I'm not a person with destructive tendencies, but there are times when sentiment causes me to tip in that direction.
When my first car, a black '88 Mercury Tracer, passed away with little warning on the Saw Mill River Parkway, what provided solace before climbing into the tow truck was slicing a section of the tan and beige upholstery from the back of the driver's side seat cushion. (It was destined for the junkyard. Really, who would miss it?) I found comfort in the idea that part of my wonderful car could live on as, say, a purse to hold coins for tolls.
Similarly, when my parents voiced their intention to donate an old love seat to the Salvation Army—something I remembered playing around on as a little kid—I surreptitiously ripped off the label from the underside before they could drive off with it. The woven piece showed an early American motif with representations of script, serif, and sans serif type faces, along with Ben Franklin's profile, and was one of the first graphic pieces I remember being captivated by. It would have broken my heart to lose it.
In the same way, when wool gloves, purchased for me by a dear friend on her trip to Scotland, became too threadbare to continue wearing, my appreciation of the gesture and the life of the handsome woven label were extended by its careful removal. Warming my heart instead of my hands, the small tag continues to remind me of my kind friend, now gone.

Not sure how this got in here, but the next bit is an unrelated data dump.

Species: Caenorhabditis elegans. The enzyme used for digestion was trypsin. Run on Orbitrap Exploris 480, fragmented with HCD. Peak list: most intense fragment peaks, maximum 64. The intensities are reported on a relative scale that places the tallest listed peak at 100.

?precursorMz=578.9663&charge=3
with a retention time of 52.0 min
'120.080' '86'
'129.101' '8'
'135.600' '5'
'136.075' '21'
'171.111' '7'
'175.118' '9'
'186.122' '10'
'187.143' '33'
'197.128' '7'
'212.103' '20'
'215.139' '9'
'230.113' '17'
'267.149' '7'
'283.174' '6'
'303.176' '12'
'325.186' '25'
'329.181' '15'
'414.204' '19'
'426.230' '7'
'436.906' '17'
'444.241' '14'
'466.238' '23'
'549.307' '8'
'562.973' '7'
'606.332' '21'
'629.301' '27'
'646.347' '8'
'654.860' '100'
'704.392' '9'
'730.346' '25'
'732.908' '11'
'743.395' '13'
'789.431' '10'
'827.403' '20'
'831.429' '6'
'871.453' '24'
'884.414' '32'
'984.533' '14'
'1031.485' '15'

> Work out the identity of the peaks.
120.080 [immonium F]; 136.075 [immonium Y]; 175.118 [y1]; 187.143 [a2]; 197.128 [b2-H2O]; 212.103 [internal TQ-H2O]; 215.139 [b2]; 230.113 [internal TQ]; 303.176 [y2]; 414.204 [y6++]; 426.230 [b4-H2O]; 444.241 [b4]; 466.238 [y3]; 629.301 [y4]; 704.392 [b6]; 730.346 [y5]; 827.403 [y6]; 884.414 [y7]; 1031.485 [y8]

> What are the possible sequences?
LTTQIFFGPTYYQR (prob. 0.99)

And then, last night happened. The beloved mattress from my childhood had to be hauled to the curb, left to await the annual village bulk trash pick-up. Nearly every night—starting from when I was in nursery school until I went away to college—was spent sleeping on that supremely comfortable mattress. Years later, plucked from my mother's house before she downsized, my son had the blessing of it for much of his life, too. It was perfect. For sleeping and for enthusiastic jumping on, that mattress, along with the matching one my sister slept on, was the best in the house. Only the coils poking up and into my sleeping son's back compelled me, reluctantly, to replace it. Of some consolation was the act of cutting out the purchase info tag before saying good-bye. While no substitute for reliving the experience, the salvaged fabric label has its own utilitarian beauty: pertinent information typed on a manual typewriter, stamped with the (upside-down) Ohio certification seal, and sewn onto the mattress, one with classic striped ticking. A dear belonging that met an ignominious end.
They’re possessions, yes, but ones of significance. Through their use I defined my dreams, followed meandering thoughts, and slept in restful repose; began appreciating type and illustrated images, which opened the door to graphic design as a lifelong pursuit; developed independence, and discovered the exhilaration of getting myself where I wanted to go; and exercised the muscle allowing the heartrending feeling of closeness with one who's no longer present.
Although these possessions weren’t able to outlive their usefulness, part of their value to me is that they transcended it.